Sucks about the hassle. Does that happen a lot in your profession? Great shots though.
Oh no, not again!! You should come to Vancouver BC for your next project. We have beautiful landscape, beautiful people and wonderful security guards who promise not to hassle you when you drop in. Beautiful magazine cover though, another excellent job.
ps. I like the one without the cab, too distracting.
Angeline M says
The photo with the cab, definitely; brings more life to the photo. I think you should mail said establishment a copy of up! with a print out of your blog post tucked in to mark the right page.
Angeline M says
The photo with the cab, definitely; brings more life to the photo. I also think you should mail said establishment a copy of up! with a print of this blog post tucked in to mark the page of the story.
Dan Martin says
Great story. I it is difficult to say which one. Initially I thought the clean one without the cab, however after looking at them both some more I think the yellow from the cab makes the restaurant more vivid. Maybe it is the contrasting colors, so I vote for the pic with the cab.
Dan Martin says
I think the yellow from the cab makes the restaurant ‘pop’, I vote for the pic with the cab.
Ken Kaminesky says
Dave, I remember your brilliant post about the security guards! Thanks for reminding me, we should get a few photographers together to write a open letter to the security guards of the world, and try to get i published by the New York Times… Let’s talk :)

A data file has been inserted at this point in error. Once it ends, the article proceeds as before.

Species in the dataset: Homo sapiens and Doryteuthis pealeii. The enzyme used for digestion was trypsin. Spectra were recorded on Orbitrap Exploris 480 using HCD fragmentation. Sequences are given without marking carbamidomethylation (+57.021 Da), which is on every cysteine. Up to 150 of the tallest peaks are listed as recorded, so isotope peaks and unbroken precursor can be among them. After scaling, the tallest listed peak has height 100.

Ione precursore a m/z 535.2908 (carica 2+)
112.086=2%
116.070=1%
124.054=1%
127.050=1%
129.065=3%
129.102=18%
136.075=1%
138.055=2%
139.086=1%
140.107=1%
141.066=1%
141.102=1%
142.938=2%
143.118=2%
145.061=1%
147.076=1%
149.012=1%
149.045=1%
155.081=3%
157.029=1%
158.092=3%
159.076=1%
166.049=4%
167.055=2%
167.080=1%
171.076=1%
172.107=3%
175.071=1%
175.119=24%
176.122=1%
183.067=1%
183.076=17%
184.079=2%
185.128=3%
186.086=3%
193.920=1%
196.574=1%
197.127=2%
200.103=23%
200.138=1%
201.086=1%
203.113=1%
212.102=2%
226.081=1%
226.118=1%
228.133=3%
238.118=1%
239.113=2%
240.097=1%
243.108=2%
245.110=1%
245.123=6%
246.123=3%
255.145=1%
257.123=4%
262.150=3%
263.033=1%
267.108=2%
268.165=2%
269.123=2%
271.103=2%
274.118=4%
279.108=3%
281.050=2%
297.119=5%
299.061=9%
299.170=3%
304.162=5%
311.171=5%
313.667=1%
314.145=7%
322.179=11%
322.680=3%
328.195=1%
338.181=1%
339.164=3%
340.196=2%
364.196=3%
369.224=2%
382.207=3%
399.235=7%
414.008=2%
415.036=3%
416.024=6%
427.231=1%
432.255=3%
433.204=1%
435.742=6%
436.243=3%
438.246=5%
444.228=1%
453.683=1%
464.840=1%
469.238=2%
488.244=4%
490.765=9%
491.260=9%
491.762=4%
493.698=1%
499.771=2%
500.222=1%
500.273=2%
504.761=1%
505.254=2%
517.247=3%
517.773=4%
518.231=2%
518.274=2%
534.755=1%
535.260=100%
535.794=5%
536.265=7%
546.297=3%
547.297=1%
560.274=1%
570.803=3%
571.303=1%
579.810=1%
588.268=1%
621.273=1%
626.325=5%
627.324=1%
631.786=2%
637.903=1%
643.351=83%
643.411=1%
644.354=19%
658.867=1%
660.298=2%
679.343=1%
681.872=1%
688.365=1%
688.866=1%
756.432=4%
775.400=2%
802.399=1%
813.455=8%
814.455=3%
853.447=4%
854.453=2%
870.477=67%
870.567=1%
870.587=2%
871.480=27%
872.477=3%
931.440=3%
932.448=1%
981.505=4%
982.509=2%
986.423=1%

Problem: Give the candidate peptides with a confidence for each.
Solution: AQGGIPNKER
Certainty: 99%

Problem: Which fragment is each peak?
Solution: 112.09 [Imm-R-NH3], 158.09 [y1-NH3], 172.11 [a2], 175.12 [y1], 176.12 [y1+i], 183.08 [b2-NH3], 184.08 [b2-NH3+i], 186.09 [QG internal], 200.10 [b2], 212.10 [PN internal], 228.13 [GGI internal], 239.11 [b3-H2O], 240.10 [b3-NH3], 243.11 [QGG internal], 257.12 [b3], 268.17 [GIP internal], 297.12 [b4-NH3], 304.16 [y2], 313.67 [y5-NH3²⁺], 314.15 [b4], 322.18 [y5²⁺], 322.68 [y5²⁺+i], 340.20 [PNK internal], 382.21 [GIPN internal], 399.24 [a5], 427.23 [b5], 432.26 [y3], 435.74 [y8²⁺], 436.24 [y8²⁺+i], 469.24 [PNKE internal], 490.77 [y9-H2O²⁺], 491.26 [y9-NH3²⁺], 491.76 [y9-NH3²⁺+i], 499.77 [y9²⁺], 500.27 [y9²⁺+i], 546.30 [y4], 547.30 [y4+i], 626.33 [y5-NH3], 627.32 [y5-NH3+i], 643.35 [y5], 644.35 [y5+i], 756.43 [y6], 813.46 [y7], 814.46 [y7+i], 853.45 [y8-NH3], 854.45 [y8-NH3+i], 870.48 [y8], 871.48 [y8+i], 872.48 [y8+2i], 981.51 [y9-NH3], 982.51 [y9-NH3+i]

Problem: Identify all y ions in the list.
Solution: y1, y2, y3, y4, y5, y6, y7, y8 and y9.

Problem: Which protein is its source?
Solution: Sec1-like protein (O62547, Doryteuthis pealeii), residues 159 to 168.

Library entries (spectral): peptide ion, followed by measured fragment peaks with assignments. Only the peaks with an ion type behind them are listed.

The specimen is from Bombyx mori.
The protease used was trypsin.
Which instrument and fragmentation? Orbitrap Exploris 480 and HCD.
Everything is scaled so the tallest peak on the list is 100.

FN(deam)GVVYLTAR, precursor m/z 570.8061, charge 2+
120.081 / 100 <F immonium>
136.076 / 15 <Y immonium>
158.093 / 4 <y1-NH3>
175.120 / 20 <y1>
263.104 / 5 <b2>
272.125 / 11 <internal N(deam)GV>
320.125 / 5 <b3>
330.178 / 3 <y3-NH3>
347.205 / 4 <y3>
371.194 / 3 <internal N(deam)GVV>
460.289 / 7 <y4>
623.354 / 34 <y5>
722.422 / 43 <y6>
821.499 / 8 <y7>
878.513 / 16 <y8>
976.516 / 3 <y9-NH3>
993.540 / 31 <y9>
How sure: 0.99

Abby, rock star huh? But I know nothing about geology! ;)
T-Roy, sent you a few good documents as per your request. If anyone else would like to get some good info about shooting in NYC, or how to deal with security, police and city officials, please drop me a line.
Mark, I tire of the terrorist thing, it is beyond insane and paranoid. As Ben Franklin said: “Any society that would give up a little liberty to gain a little security will deserve neither and lose both.”
Sandy, vous êtes très bienvenu. NYC est vraiment une des merveilles du monde, et peut être ma ville préféré. C’est juste 6 heures de route de Montreal a NYC! :)
John, I agree there was confusion with the restaurant about the interior shots. I did go in to talk with them and they refused. While I was confused, I completely respect their right to say no. I think I was very clear about that in my post. The police can take exception all they want, but I am within my legal rights and I had the law in my backpack. I also carry a document from the Mayor’s Office of Film, Theatre & Broadcasting, which stipulates my right to use a tripod without a permit. Plus I have a copy of a NYPD operations order directing the police officers how to deal with photographers. The police have to follow the law just as much as they have to enforce it. :)